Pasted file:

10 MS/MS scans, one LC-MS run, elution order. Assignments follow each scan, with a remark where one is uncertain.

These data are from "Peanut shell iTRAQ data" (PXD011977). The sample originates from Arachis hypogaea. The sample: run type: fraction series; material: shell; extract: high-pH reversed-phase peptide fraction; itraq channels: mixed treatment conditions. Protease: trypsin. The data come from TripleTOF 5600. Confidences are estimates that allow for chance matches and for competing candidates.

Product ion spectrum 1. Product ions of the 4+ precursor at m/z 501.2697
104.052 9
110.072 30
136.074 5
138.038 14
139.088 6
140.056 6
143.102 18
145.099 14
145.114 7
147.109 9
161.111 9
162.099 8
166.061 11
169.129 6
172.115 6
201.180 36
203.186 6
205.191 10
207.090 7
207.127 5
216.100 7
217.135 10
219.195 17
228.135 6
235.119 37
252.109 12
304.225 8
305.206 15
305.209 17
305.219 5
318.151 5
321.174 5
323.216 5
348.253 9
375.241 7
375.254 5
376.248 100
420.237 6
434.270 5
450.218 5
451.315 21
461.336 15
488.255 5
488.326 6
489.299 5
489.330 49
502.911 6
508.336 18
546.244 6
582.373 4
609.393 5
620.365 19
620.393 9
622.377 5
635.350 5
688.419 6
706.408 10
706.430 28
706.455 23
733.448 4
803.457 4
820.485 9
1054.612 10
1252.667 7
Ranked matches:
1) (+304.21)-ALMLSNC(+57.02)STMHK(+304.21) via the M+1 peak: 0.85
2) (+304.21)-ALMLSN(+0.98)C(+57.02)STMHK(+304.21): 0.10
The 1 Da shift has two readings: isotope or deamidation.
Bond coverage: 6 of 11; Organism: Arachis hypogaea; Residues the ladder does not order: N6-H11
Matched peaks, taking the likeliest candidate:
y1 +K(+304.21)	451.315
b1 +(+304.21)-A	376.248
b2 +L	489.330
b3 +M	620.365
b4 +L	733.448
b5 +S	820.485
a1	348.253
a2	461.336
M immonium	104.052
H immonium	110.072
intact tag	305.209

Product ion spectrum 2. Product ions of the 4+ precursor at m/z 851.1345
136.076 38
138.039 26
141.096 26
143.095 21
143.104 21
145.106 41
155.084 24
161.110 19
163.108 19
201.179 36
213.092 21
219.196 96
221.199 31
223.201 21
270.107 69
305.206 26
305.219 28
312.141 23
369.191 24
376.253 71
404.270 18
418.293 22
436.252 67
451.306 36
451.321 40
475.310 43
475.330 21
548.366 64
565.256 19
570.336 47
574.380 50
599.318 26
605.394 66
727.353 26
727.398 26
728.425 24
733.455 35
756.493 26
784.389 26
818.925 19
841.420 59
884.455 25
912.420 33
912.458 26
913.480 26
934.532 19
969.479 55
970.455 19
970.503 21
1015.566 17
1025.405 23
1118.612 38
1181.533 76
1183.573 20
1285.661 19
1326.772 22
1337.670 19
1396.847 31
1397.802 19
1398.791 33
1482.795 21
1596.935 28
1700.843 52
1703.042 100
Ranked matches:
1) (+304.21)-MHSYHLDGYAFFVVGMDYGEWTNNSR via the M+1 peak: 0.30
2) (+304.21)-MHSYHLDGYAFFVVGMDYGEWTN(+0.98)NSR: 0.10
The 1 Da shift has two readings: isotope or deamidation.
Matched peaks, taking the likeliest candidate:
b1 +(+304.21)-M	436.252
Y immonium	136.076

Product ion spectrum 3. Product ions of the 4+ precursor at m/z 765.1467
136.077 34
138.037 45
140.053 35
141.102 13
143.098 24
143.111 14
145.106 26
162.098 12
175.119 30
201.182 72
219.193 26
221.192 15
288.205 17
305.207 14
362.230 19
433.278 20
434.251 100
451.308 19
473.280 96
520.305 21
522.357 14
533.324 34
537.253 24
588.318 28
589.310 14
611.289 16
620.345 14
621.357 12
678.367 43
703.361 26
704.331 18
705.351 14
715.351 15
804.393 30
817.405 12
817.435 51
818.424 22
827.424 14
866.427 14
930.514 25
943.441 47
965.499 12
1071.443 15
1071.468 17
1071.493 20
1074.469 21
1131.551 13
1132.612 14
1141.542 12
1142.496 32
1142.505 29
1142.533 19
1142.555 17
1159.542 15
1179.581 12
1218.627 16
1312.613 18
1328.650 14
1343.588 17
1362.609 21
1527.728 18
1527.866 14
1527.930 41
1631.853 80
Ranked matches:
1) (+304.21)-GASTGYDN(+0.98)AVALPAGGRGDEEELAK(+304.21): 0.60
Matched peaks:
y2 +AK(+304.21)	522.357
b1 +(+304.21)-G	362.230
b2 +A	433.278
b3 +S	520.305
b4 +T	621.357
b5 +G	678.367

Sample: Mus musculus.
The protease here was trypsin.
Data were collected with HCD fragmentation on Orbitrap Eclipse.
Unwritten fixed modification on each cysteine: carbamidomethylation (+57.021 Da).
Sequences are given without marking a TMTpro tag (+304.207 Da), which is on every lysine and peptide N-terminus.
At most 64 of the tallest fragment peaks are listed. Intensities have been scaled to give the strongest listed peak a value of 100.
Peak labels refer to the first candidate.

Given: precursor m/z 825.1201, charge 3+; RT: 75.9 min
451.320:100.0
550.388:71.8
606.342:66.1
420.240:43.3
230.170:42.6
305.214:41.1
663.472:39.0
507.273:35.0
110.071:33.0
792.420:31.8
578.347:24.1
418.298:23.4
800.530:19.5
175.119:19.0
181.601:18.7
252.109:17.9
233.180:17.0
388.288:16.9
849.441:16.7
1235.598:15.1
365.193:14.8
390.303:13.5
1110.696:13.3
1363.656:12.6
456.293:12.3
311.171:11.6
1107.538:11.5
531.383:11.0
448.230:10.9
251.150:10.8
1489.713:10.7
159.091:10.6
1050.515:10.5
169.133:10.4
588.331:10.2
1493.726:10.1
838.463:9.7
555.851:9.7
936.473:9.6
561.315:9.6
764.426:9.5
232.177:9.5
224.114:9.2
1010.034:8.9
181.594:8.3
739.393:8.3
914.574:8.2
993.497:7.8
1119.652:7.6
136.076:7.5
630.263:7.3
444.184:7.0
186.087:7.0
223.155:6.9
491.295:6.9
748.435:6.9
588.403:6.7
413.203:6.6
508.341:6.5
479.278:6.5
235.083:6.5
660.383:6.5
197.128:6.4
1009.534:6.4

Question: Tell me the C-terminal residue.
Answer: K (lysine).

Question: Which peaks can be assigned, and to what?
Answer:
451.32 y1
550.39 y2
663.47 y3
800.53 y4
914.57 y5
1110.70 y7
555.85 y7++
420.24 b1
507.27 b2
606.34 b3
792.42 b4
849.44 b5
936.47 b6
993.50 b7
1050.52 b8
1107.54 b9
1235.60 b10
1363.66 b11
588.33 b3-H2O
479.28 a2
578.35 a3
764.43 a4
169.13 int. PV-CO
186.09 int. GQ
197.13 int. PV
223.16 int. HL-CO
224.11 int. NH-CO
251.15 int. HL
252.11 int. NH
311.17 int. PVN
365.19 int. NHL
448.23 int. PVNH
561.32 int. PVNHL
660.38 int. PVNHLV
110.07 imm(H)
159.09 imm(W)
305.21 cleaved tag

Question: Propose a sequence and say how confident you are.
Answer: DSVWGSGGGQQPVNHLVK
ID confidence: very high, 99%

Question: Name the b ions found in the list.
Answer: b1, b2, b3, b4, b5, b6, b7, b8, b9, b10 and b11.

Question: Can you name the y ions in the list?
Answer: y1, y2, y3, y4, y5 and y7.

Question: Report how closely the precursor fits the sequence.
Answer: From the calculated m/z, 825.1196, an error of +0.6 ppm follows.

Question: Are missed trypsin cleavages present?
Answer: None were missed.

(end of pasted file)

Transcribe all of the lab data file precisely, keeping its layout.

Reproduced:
10 MS/MS scans, one LC-MS run, elution order. Assignments follow each scan, with a remark where one is uncertain.

These data are from "Peanut shell iTRAQ data" (PXD011977). The sample originates from Arachis hypogaea. The sample: run type: fraction series; material: shell; extract: high-pH reversed-phase peptide fraction; itraq channels: mixed treatment conditions. Protease: trypsin. The data come from TripleTOF 5600. Confidences are estimates that allow for chance matches and for competing candidates.

Product ion spectrum 1. Product ions of the 4+ precursor at m/z 501.2697
104.052 9
110.072 30
136.074 5
138.038 14
139.088 6
140.056 6
143.102 18
145.099 14
145.114 7
147.109 9
161.111 9
162.099 8
166.061 11
169.129 6
172.115 6
201.180 36
203.186 6
205.191 10
207.090 7
207.127 5
216.100 7
217.135 10
219.195 17
228.135 6
235.119 37
252.109 12
304.225 8
305.206 15
305.209 17
305.219 5
318.151 5
321.174 5
323.216 5
348.253 9
375.241 7
375.254 5
376.248 100
420.237 6
434.270 5
450.218 5
451.315 21
461.336 15
488.255 5
488.326 6
489.299 5
489.330 49
502.911 6
508.336 18
546.244 6
582.373 4
609.393 5
620.365 19
620.393 9
622.377 5
635.350 5
688.419 6
706.408 10
706.430 28
706.455 23
733.448 4
803.457 4
820.485 9
1054.612 10
1252.667 7
Ranked matches:
1) (+304.21)-ALMLSNC(+57.02)STMHK(+304.21) via the M+1 peak: 0.85
2) (+304.21)-ALMLSN(+0.98)C(+57.02)STMHK(+304.21): 0.10
The 1 Da shift has two readings: isotope or deamidation.
Bond coverage: 6 of 11; Organism: Arachis hypogaea; Residues the ladder does not order: N6-H11
Matched peaks, taking the likeliest candidate:
y1 +K(+304.21)	451.315
b1 +(+304.21)-A	376.248
b2 +L	489.330
b3 +M	620.365
b4 +L	733.448
b5 +S	820.485
a1	348.253
a2	461.336
M immonium	104.052
H immonium	110.072
intact tag	305.209

Product ion spectrum 2. Product ions of the 4+ precursor at m/z 851.1345
136.076 38
138.039 26
141.096 26
143.095 21
143.104 21
145.106 41
155.084 24
161.110 19
163.108 19
201.179 36
213.092 21
219.196 96
221.199 31
223.201 21
270.107 69
305.206 26
305.219 28
312.141 23
369.191 24
376.253 71
404.270 18
418.293 22
436.252 67
451.306 36
451.321 40
475.310 43
475.330 21
548.366 64
565.256 19
570.336 47
574.380 50
599.318 26
605.394 66
727.353 26
727.398 26
728.425 24
733.455 35
756.493 26
784.389 26
818.925 19
841.420 59
884.455 25
912.420 33
912.458 26
913.480 26
934.532 19
969.479 55
970.455 19
970.503 21
1015.566 17
1025.405 23
1118.612 38
1181.533 76
1183.573 20
1285.661 19
1326.772 22
1337.670 19
1396.847 31
1397.802 19
1398.791 33
1482.795 21
1596.935 28
1700.843 52
1703.042 100
Ranked matches:
1) (+304.21)-MHSYHLDGYAFFVVGMDYGEWTNNSR via the M+1 peak: 0.30
2) (+304.21)-MHSYHLDGYAFFVVGMDYGEWTN(+0.98)NSR: 0.10
The 1 Da shift has two readings: isotope or deamidation.
Matched peaks, taking the likeliest candidate:
b1 +(+304.21)-M	436.252
Y immonium	136.076

Product ion spectrum 3. Product ions of the 4+ precursor at m/z 765.1467
136.077 34
138.037 45
140.053 35
141.102 13
143.098 24
143.111 14
145.106 26
162.098 12
175.119 30
201.182 72
219.193 26
221.192 15
288.205 17
305.207 14
362.230 19
433.278 20
434.251 100
451.308 19
473.280 96
520.305 21
522.357 14
533.324 34
537.253 24
588.318 28
589.310 14
611.289 16
620.345 14
621.357 12
678.367 43
703.361 26
704.331 18
705.351 14
715.351 15
804.393 30
817.405 12
817.435 51
818.424 22
827.424 14
866.427 14
930.514 25
943.441 47
965.499 12
1071.443 15
1071.468 17
1071.493 20
1074.469 21
1131.551 13
1132.612 14
1141.542 12
1142.496 32
1142.505 29
1142.533 19
1142.555 17
1159.542 15
1179.581 12
1218.627 16
1312.613 18
1328.650 14
1343.588 17
1362.609 21
1527.728 18
1527.866 14
1527.930 41
1631.853 80
Ranked matches:
1) (+304.21)-GASTGYDN(+0.98)AVALPAGGRGDEEELAK(+304.21): 0.60
Matched peaks:
y2 +AK(+304.21)	522.357
b1 +(+304.21)-G	362.230
b2 +A	433.278
b3 +S	520.305
b4 +T	621.357
b5 +G	678.367

Sample: Mus musculus.
The protease here was trypsin.
Data were collected with HCD fragmentation on Orbitrap Eclipse.
Unwritten fixed modification on each cysteine: carbamidomethylation (+57.021 Da).
Sequences are given without marking a TMTpro tag (+304.207 Da), which is on every lysine and peptide N-terminus.
At most 64 of the tallest fragment peaks are listed. Intensities have been scaled to give the strongest listed peak a value of 100.
Peak labels refer to the first candidate.

Given: precursor m/z 825.1201, charge 3+; RT: 75.9 min
451.320:100.0
550.388:71.8
606.342:66.1
420.240:43.3
230.170:42.6
305.214:41.1
663.472:39.0
507.273:35.0
110.071:33.0
792.420:31.8
578.347:24.1
418.298:23.4
800.530:19.5
175.119:19.0
181.601:18.7
252.109:17.9
233.180:17.0
388.288:16.9
849.441:16.7
1235.598:15.1
365.193:14.8
390.303:13.5
1110.696:13.3
1363.656:12.6
456.293:12.3
311.171:11.6
1107.538:11.5
531.383:11.0
448.230:10.9
251.150:10.8
1489.713:10.7
159.091:10.6
1050.515:10.5
169.133:10.4
588.331:10.2
1493.726:10.1
838.463:9.7
555.851:9.7
936.473:9.6
561.315:9.6
764.426:9.5
232.177:9.5
224.114:9.2
1010.034:8.9
181.594:8.3
739.393:8.3
914.574:8.2
993.497:7.8
1119.652:7.6
136.076:7.5
630.263:7.3
444.184:7.0
186.087:7.0
223.155:6.9
491.295:6.9
748.435:6.9
588.403:6.7
413.203:6.6
508.341:6.5
479.278:6.5
235.083:6.5
660.383:6.5
197.128:6.4
1009.534:6.4

Question: Tell me the C-terminal residue.
Answer: K (lysine).

Question: Which peaks can be assigned, and to what?
Answer:
451.32 y1
550.39 y2
663.47 y3
800.53 y4
914.57 y5
1110.70 y7
555.85 y7++
420.24 b1
507.27 b2
606.34 b3
792.42 b4
849.44 b5
936.47 b6
993.50 b7
1050.52 b8
1107.54 b9
1235.60 b10
1363.66 b11
588.33 b3-H2O
479.28 a2
578.35 a3
764.43 a4
169.13 int. PV-CO
186.09 int. GQ
197.13 int. PV
223.16 int. HL-CO
224.11 int. NH-CO
251.15 int. HL
252.11 int. NH
311.17 int. PVN
365.19 int. NHL
448.23 int. PVNH
561.32 int. PVNHL
660.38 int. PVNHLV
110.07 imm(H)
159.09 imm(W)
305.21 cleaved tag

Question: Propose a sequence and say how confident you are.
Answer: DSVWGSGGGQQPVNHLVK
ID confidence: very high, 99%

Question: Name the b ions found in the list.
Answer: b1, b2, b3, b4, b5, b6, b7, b8, b9, b10 and b11.

Question: Can you name the y ions in the list?
Answer: y1, y2, y3, y4, y5 and y7.

Question: Report how closely the precursor fits the sequence.
Answer: From the calculated m/z, 825.1196, an error of +0.6 ppm follows.

Question: Are missed trypsin cleavages present?
Answer: None were missed.